12/20/2015 Prosecutors Cliff Herberg, Susan Reed, and Catherine Babbitt committed prosecution misconduct in the Dr. Calvin Day case, according to “FINDINGS OF FACT AND CONCLUSIONS OF LAW” found in a December 16th order written
by Judge Ron Rangel. On page 6, item 30 of this order Judge Rangel wrote “…….the prosecution's acts of misconduct….” On page 7 item 33 the Judge Rangel wrote “……unprofessional
and questionable conduct by the prosecutors……” Thus, it is very clear that although the judge ordered a new trial for Dr. Calvin Day on 8/26/2013 “in the interest of justice” that the basis for his decision
was prosecution misconduct. A copy of this order may be found at http://www.drcalvindayisinnocent.com
The four specific acts of misconduct cited in Judge Rangel’s order were as follows:
- 1. Cliff Herberg – “23. ………..This Court finds that Mr. Herberg's conduct in this regard was inappropriate.” In open court
with the television cameras rolling, Cliff Herberg stated that there was an ongoing witness tampering investigation against Dr. Day’s attorneys, thereby depriving Dr. Day of his 6th amendment right to conflict free counsel because this threat
created a conflict of interest between Dr. Day and his attorneys. It was later determined that Herberg had apparently made this up as a ruse. “…….Mr. Herberg' s June 11, 2013 claim of an ongoing criminal investigation was unsubstantiated.”
In other words, the Judge’s order appears to indicate in polite politically correct terms that Herberg had lied just to improve the prosecution’s chances of winning the case. Judge Rangel cited serious concerns over Herberg’s motives of apparently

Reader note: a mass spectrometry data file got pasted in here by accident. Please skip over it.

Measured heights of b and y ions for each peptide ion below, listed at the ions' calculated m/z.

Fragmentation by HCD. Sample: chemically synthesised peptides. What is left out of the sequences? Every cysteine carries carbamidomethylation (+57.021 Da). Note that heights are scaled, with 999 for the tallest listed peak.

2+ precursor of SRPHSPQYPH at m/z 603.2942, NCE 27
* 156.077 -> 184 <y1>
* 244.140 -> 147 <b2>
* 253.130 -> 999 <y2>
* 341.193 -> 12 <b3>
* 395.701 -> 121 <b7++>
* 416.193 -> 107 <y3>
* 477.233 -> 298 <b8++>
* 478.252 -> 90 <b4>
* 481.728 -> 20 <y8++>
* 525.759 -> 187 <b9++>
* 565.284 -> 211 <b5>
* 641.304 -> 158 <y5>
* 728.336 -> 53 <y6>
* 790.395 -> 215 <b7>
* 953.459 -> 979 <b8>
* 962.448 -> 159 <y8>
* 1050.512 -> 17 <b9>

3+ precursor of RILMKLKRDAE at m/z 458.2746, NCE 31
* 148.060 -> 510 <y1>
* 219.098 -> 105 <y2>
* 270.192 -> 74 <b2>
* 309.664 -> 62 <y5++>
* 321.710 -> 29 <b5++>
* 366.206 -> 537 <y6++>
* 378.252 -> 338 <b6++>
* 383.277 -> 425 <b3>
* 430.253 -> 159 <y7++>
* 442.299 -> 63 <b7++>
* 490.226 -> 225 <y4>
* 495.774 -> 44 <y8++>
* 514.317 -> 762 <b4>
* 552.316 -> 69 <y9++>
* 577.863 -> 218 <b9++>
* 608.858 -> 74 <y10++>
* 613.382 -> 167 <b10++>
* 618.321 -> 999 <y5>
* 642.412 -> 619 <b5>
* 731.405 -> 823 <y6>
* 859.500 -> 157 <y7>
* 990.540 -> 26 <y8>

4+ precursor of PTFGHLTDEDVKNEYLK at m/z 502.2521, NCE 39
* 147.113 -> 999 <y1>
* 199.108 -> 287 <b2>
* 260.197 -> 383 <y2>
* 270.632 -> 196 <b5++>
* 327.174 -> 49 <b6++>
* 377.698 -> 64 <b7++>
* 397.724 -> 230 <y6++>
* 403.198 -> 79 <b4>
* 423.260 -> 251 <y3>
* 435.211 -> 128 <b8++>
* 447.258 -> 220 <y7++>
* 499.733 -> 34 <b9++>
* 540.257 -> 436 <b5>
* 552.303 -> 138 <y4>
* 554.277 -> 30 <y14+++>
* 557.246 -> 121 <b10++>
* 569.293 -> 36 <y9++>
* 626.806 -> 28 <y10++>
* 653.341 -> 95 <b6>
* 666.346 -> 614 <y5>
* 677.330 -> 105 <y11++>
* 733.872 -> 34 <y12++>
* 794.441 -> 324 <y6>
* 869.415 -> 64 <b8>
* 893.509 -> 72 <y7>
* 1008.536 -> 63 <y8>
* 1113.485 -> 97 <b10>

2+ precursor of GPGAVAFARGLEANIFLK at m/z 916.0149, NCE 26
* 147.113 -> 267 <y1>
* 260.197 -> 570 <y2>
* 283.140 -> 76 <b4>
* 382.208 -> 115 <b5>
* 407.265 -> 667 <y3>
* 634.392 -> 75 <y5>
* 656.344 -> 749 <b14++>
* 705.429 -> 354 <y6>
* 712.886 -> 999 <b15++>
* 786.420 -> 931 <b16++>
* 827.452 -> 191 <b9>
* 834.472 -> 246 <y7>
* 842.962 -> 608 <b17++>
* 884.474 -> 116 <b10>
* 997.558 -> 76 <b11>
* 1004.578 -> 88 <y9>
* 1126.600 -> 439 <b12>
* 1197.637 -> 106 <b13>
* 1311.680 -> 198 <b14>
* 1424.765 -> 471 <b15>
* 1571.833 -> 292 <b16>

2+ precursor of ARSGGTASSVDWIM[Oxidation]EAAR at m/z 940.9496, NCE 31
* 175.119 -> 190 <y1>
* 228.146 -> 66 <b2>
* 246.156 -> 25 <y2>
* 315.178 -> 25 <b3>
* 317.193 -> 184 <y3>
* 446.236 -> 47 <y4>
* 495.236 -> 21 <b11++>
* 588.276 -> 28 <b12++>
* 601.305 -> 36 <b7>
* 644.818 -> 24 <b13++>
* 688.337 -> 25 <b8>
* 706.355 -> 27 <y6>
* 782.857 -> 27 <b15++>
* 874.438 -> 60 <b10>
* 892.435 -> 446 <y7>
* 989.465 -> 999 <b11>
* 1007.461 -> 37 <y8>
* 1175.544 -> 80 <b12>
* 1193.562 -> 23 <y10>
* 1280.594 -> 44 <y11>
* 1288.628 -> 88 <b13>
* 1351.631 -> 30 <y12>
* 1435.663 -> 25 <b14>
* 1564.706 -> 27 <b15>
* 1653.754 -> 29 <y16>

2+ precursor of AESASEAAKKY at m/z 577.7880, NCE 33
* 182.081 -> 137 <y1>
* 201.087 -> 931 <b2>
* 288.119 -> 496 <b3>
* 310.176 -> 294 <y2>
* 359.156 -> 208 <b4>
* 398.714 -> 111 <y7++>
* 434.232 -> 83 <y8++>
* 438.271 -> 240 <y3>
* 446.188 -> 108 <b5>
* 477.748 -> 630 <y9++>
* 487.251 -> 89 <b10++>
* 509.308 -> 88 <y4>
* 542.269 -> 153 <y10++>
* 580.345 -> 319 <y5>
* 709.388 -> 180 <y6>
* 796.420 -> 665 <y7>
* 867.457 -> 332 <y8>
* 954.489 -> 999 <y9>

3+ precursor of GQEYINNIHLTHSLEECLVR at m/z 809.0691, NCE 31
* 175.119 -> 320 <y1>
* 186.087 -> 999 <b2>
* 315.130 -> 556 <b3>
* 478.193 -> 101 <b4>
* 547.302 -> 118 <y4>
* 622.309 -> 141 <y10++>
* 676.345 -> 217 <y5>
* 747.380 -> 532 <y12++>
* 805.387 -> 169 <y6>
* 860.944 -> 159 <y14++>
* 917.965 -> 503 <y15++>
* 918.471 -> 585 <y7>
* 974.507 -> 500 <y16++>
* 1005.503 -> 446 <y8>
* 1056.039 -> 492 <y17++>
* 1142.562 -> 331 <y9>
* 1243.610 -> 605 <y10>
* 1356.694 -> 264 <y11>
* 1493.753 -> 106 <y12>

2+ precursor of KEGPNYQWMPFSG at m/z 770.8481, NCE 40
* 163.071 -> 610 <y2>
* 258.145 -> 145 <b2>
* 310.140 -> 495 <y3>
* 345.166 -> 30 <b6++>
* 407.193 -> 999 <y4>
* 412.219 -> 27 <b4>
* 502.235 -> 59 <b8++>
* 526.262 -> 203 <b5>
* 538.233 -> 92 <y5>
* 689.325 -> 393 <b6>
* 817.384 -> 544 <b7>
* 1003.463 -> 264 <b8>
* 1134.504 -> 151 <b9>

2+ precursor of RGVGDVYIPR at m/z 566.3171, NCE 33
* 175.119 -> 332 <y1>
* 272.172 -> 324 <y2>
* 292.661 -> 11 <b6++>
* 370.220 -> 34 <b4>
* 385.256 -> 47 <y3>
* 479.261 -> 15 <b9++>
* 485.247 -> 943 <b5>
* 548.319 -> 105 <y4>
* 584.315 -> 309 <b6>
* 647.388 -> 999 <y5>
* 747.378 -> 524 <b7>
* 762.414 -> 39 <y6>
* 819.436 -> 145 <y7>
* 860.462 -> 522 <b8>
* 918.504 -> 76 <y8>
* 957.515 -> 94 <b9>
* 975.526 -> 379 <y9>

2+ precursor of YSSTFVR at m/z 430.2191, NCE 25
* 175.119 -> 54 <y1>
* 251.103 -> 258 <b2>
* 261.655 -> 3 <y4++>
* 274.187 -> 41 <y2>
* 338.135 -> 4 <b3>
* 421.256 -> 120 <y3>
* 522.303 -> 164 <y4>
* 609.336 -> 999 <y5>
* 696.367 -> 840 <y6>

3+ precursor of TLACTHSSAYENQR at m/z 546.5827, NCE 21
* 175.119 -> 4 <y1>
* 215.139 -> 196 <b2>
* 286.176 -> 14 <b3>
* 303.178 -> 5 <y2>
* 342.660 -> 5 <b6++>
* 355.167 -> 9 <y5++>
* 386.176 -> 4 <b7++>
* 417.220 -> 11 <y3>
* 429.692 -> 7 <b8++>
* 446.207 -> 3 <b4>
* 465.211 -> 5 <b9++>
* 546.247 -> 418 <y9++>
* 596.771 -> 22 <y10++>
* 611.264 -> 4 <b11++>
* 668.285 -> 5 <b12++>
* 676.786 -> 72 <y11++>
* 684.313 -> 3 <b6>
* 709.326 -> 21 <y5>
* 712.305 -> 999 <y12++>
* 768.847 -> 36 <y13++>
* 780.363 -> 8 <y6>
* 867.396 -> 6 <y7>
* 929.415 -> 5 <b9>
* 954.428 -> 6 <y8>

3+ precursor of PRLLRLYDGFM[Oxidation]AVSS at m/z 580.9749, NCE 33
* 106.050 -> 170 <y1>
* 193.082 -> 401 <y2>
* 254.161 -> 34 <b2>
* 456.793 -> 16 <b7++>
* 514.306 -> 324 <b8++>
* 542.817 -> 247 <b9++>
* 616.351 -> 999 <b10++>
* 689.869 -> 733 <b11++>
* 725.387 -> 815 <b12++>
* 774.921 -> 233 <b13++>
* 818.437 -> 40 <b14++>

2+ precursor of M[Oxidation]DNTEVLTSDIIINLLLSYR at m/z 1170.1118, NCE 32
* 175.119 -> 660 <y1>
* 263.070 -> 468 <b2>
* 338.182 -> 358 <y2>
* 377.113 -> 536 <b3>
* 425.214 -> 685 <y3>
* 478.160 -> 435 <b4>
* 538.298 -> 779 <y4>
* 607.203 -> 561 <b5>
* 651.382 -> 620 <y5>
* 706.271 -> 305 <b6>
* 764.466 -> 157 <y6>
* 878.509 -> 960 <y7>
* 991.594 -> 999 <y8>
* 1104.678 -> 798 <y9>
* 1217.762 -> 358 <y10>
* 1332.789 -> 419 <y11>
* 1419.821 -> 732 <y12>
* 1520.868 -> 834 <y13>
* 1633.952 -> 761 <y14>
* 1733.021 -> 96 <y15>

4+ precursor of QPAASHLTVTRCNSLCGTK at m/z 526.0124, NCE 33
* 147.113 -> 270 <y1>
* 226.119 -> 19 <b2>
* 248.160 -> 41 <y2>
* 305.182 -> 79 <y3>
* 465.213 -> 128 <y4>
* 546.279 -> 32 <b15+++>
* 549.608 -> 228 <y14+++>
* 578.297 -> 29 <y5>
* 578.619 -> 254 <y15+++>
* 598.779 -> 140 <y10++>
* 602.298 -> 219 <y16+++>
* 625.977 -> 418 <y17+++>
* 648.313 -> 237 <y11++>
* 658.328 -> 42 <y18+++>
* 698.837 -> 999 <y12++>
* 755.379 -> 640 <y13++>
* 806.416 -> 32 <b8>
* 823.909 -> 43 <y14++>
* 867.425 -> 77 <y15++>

fabricating the witness tampering threat against Dr. Day’s attorneys, because the timing of Herberg’s threat came on the heels of an Express News article that was injurious to the prosecution. “18. On the evening of June 10, 2013,
the San Antonio Express News published an article that raised questions about Ms. Newcomb's recollection and alleged prior inconsistent statements, as well as the potential of her being prosecuted for perjury. The article questioned the credibility of the
State's primary witness in the instant case, raising the possibility of a potential acquittal …….“24. The Court finds that the timing of Mr. Herberg' s pronouncement raises questions concerning his motive in light of the previous day's
events and the article published by the Express News the evening before.” Judge Rangel further questions Herberg’s motives for making the threat against Dr. Day’s attorneys by writing “It is notable to
this Court that Mr. Herberg ……. did not request that the Defendant's lawyers be disqualified or that Defendant be admonished relative to the conflict of interest that now existed.” In other words, Judge Rangel appears to be
saying that if Mr. Herberg had made the allegation in good faith that he would have made sure that Dr. Day was advised of the implications of his threat and that he also would have asked that Dr. Day’s attorneys be recused from the case. Because Mr.
Herberg did neither of these, his motives for making the threat are called into question. It appears that Mr. Herberg’s actions were designed to be nothing more than an attempt to goad the defense attorneys into filing a mistrial because at the time
it appeared that the prosecution would lose the case for reasons stated in the Express News article published the preceding day.